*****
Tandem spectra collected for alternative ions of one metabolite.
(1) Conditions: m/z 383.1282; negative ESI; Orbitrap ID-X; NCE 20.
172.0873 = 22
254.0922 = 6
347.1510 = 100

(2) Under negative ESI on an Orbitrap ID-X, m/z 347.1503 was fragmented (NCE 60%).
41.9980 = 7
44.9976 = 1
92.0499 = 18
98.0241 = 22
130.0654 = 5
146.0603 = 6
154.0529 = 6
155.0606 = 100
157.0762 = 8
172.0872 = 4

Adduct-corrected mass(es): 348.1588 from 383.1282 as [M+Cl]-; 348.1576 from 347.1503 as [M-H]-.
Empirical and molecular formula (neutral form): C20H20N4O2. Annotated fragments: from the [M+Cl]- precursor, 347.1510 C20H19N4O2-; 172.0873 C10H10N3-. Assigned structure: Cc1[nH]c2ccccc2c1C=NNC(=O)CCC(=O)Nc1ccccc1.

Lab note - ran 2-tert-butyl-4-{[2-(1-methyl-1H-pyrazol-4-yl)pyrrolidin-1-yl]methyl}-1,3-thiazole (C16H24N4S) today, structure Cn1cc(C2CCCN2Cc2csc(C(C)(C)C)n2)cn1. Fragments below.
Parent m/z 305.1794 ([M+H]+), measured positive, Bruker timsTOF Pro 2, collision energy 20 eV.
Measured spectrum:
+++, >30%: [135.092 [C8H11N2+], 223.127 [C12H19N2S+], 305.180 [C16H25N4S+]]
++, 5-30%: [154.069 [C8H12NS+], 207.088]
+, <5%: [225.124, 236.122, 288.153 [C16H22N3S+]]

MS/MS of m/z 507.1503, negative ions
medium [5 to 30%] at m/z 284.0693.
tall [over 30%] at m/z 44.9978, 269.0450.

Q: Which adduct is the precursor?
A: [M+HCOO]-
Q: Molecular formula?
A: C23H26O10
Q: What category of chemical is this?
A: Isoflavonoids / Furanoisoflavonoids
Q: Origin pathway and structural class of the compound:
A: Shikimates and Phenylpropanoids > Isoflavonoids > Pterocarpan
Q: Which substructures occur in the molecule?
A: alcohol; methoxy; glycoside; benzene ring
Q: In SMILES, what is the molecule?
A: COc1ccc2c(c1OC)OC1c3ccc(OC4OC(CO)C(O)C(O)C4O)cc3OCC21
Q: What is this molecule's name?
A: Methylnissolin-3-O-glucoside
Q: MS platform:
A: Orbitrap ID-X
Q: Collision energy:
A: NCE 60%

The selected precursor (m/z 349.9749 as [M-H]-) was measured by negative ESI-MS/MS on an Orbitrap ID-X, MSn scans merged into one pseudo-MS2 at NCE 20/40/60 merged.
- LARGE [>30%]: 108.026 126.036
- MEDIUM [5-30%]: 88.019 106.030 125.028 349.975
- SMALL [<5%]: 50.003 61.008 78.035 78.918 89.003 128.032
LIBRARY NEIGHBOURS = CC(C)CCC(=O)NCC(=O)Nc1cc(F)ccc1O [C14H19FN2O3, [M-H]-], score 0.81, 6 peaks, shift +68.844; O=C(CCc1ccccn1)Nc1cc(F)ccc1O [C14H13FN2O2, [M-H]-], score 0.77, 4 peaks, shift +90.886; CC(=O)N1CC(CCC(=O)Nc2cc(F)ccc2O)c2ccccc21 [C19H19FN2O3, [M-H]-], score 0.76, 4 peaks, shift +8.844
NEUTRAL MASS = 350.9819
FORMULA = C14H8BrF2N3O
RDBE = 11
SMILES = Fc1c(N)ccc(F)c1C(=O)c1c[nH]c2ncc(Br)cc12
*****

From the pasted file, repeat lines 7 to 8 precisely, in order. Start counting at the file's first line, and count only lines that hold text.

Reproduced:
41.9980 = 7
44.9976 = 1